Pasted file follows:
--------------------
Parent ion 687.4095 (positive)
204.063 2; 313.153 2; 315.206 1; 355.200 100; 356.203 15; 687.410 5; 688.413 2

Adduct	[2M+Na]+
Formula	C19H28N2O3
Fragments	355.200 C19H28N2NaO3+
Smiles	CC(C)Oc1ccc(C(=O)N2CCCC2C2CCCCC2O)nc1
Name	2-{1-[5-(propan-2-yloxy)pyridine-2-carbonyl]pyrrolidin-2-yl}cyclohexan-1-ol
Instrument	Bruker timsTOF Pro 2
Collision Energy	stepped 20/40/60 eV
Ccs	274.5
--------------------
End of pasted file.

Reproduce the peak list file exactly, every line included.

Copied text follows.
Parent ion 687.4095 (positive)
204.063 2; 313.153 2; 315.206 1; 355.200 100; 356.203 15; 687.410 5; 688.413 2

Adduct	[2M+Na]+
Formula	C19H28N2O3
Fragments	355.200 C19H28N2NaO3+
Smiles	CC(C)Oc1ccc(C(=O)N2CCCC2C2CCCCC2O)nc1
Name	2-{1-[5-(propan-2-yloxy)pyridine-2-carbonyl]pyrrolidin-2-yl}cyclohexan-1-ol
Instrument	Bruker timsTOF Pro 2
Collision Energy	stepped 20/40/60 eV
Ccs	274.5